It has been said that those who observe literary times claim there has never been a "Great American Novel." While I would not presume to debate such topics, I would offer that, to the extent a film narrative can be equated to a literary excursion, that the "Great American Movie" has been made - and from an entirely unexpected source - the Disney/Pixar Studios in its wonderful new film, "Up."
"Up" tells the tale of Carl Fredricksen, and it is in that tale that Pixar immerses us an astonishingly introspective and unyieldingly human story of youth, age, love, hope, loss, and adventure. The first ten minutes of "Up," which ironically holds the least dialog, carry us through a diorama of Fredricksen's life, from an adventure-seeking youngster, to a hope-filled married man, to a widowed and seemingly curmudgeonly elderly man.
Accompanying him on his elder-stage life is young Russell, an overly eager Wilderness Scout desperate to claim one final achievement badge by offering assistance to a senior citizen. Wasting no characters, Up gives us a glimpse into Russell's young life as a child of divorce, providing a common bond of loss that ultimately unites him with Fredricksen in their adventure.
Few films that aspire to comment on the human condition can claim to have drawn on so many elements that will resonate with so many people, which is precisely why "Up" is destined to become one of Pixar's classics. We see Fredricksen's crossed-heart promise to take his love Elly to South America, yet see the dream slip away unwittingly as time and life intervene. We share their pain as hopeful images of babies in the clouds turn to disheartening medical realities. We feel Carl's sadness as we see Elly's health slip away before he is able to make good on his South American promise, and understand that the external curmudgeon is facade for the guilt of a promise unkept, for adventures unexperienced. And we wish Elly's "Adventure Book" did not stop at the page entitled, "Things I'm Going To Do;" fortunately, as Carl's adventure nears its end, we find those pages not so empty afterall, with a gentle reminder that life's greatest adventures are often realized in the unplanned mundane rather than the orchestrated spectacular.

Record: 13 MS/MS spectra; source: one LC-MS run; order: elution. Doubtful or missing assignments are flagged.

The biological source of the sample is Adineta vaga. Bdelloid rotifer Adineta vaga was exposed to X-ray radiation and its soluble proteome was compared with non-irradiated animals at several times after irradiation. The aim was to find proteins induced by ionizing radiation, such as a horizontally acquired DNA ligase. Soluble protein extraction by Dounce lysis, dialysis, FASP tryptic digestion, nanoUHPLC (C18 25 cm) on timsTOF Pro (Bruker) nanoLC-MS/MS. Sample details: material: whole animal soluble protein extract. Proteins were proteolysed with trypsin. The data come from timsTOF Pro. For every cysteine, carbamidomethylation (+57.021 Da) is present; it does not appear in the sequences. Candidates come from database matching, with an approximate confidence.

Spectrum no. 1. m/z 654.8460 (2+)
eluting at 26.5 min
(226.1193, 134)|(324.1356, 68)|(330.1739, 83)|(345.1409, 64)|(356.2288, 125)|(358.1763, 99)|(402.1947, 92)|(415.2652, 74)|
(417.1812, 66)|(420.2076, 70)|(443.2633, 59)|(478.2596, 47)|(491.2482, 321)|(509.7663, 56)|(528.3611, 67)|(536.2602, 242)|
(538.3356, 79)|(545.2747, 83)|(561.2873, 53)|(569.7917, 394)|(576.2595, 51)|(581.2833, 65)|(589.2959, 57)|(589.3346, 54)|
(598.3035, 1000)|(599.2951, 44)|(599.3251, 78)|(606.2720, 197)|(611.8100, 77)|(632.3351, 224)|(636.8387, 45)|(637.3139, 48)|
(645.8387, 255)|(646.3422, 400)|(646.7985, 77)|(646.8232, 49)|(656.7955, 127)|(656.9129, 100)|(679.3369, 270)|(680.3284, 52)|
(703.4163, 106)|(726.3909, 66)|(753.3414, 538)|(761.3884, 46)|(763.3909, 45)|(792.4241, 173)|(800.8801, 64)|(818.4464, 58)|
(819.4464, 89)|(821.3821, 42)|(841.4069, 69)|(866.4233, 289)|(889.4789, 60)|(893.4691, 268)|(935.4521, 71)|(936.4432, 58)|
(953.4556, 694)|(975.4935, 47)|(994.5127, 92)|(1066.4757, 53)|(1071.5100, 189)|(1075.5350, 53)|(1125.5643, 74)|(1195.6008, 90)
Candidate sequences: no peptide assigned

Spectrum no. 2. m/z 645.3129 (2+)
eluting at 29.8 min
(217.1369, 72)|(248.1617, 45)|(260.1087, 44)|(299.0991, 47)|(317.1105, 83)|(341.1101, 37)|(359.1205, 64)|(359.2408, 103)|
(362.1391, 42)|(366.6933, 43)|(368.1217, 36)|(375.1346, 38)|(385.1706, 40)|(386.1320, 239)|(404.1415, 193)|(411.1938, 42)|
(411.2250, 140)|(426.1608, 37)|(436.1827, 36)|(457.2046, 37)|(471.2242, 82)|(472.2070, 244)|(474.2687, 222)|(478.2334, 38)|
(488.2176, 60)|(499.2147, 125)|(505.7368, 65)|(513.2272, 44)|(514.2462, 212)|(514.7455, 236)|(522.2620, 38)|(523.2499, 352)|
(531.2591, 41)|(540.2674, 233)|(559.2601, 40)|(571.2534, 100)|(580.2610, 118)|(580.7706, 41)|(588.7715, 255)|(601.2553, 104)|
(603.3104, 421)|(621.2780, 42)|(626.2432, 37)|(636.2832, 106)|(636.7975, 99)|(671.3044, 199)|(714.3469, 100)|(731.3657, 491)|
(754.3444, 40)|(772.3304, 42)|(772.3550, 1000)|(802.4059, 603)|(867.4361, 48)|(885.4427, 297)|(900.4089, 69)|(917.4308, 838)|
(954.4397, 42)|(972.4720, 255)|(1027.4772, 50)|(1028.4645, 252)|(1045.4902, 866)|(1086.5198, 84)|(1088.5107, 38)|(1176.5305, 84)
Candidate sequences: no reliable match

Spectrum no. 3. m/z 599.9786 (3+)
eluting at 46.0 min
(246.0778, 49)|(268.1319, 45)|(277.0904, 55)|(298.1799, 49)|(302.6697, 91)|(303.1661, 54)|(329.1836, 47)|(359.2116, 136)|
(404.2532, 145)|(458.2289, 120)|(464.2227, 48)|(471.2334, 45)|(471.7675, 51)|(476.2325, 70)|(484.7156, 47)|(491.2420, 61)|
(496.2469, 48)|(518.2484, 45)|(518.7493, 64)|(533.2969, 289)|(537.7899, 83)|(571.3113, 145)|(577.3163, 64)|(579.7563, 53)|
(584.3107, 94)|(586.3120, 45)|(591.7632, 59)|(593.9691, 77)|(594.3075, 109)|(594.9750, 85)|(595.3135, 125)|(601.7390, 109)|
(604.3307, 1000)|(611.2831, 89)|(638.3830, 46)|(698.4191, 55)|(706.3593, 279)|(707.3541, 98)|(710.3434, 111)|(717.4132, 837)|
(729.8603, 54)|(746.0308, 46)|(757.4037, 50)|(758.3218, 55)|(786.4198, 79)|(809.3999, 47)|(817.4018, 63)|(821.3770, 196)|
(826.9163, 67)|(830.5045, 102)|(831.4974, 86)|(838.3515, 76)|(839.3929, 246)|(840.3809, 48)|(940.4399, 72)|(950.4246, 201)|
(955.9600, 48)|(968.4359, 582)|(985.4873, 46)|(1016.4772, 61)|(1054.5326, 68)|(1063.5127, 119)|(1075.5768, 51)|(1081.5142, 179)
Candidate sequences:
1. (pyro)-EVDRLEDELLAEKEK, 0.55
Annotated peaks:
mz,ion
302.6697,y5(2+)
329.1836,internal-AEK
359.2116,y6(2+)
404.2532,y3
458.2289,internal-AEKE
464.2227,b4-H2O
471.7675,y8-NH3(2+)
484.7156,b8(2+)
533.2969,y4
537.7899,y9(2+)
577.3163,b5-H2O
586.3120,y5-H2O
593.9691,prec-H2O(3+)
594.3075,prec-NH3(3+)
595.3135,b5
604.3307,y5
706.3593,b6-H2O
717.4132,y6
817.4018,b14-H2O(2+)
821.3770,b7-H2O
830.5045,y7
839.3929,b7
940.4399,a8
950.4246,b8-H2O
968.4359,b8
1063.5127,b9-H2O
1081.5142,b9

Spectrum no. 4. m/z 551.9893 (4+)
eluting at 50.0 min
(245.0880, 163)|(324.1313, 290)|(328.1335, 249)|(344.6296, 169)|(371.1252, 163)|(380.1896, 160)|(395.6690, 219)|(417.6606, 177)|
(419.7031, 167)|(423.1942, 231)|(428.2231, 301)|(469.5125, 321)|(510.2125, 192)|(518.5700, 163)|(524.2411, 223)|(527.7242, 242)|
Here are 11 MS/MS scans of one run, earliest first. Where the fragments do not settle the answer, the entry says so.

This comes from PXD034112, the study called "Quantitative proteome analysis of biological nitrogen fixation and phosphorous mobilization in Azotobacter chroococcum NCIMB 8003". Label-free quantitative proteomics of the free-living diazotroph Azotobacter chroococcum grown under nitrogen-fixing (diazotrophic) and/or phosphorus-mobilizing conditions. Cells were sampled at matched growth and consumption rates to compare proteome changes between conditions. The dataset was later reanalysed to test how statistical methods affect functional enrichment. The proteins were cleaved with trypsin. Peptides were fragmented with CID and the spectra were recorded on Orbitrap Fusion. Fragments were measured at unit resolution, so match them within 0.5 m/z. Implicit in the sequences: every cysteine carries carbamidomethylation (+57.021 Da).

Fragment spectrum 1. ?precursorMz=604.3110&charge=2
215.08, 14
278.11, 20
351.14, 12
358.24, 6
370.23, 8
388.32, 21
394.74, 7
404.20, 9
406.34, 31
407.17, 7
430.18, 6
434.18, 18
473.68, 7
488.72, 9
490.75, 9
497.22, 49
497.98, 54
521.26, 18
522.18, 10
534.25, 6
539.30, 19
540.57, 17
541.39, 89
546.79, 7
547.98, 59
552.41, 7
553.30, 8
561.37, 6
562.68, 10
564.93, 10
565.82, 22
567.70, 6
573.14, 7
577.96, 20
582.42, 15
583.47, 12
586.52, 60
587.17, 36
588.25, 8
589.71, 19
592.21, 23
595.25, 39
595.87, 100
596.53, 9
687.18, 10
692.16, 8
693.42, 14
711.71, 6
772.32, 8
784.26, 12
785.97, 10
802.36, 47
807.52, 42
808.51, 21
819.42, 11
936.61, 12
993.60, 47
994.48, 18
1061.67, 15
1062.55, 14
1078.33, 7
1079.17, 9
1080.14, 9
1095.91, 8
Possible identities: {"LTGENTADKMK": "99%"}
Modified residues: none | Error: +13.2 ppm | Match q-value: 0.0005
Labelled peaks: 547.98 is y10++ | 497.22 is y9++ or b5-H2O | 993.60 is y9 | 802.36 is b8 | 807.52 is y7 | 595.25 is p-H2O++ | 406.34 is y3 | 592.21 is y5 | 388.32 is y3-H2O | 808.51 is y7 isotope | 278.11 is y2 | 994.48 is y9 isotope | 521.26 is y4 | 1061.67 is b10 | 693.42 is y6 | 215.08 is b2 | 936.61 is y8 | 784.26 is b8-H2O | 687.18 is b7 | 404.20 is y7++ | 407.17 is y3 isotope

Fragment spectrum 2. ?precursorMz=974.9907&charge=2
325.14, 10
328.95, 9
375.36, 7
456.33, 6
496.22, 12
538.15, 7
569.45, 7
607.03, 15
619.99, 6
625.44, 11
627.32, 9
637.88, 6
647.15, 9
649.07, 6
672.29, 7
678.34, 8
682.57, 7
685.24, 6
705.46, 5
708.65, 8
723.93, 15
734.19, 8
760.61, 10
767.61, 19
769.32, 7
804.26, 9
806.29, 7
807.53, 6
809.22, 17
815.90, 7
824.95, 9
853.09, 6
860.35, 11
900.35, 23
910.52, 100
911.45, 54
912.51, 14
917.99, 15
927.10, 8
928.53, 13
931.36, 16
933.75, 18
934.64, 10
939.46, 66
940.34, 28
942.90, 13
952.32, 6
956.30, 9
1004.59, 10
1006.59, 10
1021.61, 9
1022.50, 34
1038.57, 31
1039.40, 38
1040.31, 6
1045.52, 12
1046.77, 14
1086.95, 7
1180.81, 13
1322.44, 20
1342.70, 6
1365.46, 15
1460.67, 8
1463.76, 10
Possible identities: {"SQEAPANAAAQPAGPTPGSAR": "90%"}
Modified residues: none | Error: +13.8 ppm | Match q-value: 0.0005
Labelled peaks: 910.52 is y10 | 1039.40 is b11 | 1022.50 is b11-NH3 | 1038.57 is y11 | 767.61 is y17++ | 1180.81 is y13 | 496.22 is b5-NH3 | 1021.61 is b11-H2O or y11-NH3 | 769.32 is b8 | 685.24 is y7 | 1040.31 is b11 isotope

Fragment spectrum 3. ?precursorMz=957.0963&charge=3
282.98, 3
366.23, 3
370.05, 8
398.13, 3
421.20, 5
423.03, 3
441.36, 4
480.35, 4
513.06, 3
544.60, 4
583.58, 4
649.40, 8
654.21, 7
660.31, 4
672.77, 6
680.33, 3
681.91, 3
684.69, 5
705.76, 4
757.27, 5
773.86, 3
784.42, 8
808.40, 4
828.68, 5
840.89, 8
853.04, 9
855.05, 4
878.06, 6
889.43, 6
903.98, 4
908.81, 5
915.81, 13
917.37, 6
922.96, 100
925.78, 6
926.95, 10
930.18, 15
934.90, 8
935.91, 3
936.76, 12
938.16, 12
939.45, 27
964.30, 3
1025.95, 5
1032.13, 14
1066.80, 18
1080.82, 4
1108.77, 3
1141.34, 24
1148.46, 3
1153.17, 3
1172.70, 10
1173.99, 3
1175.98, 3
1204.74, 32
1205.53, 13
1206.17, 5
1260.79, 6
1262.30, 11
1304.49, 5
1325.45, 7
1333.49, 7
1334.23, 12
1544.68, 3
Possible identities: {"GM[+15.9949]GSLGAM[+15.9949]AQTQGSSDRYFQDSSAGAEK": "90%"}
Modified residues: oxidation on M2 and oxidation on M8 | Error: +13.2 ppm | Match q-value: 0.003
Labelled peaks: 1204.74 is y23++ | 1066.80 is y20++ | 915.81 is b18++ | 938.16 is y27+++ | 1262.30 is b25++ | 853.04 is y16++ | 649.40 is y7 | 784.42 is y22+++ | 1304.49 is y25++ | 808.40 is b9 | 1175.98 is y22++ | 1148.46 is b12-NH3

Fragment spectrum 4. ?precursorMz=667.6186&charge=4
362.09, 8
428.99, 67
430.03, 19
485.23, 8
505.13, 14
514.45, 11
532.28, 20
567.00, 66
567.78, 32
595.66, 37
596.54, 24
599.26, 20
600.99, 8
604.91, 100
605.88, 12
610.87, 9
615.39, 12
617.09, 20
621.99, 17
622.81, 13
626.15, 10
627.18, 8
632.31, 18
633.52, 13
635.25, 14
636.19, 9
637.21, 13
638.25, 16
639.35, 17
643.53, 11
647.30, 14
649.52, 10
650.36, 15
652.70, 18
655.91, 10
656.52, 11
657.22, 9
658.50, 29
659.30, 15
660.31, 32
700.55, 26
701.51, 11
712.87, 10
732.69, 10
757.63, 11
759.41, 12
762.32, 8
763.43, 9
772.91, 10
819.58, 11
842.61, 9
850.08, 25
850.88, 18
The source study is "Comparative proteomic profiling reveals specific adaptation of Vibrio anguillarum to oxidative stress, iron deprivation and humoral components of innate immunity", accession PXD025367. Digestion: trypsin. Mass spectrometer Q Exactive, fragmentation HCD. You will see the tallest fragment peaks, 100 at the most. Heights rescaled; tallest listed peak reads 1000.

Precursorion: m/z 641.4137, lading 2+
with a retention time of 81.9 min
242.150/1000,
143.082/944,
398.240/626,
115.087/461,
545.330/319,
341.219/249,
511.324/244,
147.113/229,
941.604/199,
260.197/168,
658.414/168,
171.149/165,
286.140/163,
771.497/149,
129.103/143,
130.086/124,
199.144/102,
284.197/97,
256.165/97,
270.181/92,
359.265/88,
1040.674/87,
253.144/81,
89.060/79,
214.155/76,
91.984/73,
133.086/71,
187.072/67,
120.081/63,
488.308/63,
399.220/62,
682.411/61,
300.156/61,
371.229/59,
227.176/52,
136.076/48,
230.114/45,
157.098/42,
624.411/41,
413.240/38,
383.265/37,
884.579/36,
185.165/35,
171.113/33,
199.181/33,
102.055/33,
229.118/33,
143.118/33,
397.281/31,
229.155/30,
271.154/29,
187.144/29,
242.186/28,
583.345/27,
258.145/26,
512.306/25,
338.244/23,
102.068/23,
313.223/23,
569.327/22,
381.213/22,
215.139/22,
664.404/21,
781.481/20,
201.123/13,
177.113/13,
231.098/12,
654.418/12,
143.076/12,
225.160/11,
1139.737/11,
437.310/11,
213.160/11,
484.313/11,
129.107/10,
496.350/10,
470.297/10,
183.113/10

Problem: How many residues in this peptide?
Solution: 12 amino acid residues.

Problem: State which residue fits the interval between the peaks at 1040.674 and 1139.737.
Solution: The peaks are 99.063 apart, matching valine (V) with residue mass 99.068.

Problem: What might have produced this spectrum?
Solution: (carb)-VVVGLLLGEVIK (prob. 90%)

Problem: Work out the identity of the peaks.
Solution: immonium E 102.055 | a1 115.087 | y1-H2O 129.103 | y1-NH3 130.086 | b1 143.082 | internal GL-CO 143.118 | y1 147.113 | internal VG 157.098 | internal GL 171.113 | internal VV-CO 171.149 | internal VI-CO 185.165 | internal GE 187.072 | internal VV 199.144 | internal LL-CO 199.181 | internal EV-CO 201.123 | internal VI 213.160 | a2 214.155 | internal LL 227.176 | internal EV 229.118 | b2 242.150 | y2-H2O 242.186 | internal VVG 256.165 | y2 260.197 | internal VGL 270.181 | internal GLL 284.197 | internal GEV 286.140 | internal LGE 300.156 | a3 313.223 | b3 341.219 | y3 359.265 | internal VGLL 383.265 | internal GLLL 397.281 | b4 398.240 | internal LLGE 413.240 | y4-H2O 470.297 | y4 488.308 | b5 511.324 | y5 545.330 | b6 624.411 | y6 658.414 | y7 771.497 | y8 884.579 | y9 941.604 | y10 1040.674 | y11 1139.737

But make no mistake - "Up" is no turgid tale of sadness or melancholy. Mixed with the human tale is a delightful fantasy of Carl's life as a balloon salesman, with his cache of unsold floaters serving as the engine to launch his home skyward, on a course to South America, with Russell as his unwitting stowaway, along with a irresistable canine buddy they encounter along the way that younger children (and many adults) will want to take home instantly.
UP is another creative masterpiece from the artists at Pixar, once again demonstrative of the decided superiority in animated storytelling they hold. Pixar's hardly secret advantage is not in the astonishingly credible electronic realities they create, but in the wonderful characters that inhabit them, and in the ways those characters resonate with each of us. Who else could mix an old man, a little boy, and a house propelled around the world by helium-filled balloons, yet make it an introspective, touching, and still humorous adventure? Certainly, only Pixar.
And that is the grand gift we all enjoy.